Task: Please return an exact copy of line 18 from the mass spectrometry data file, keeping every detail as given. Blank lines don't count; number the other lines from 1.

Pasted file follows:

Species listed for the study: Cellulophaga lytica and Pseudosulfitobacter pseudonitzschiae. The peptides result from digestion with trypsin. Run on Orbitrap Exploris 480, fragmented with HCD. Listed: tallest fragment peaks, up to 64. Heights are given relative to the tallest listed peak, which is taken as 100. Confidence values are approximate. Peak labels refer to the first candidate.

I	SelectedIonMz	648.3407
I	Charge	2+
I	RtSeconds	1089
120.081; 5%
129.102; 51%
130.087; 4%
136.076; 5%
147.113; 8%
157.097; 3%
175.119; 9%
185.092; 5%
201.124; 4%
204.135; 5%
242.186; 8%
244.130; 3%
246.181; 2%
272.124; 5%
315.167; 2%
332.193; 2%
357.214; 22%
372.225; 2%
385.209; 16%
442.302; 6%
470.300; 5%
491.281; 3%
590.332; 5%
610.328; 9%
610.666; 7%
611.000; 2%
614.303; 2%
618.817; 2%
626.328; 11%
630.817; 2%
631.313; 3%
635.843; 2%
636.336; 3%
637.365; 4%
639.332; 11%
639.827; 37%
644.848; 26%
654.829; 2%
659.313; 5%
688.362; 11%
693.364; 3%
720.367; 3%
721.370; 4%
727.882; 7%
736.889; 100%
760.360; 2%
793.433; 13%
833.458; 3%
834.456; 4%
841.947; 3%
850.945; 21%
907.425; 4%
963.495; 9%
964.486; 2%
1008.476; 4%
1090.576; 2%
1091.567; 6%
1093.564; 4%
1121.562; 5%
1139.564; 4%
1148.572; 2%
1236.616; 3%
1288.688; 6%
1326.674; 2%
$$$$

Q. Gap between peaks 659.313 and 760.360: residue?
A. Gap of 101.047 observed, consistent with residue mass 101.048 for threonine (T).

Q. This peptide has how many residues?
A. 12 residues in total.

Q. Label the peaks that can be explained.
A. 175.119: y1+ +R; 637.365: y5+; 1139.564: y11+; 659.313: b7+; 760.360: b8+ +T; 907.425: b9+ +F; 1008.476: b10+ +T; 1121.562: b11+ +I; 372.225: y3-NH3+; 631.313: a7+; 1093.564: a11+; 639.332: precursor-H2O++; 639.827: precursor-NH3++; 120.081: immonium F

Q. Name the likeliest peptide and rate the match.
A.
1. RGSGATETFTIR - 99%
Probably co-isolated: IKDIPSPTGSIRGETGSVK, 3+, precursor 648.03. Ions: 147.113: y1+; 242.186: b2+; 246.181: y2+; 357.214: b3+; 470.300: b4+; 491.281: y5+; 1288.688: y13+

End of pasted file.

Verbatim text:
272.124; 5%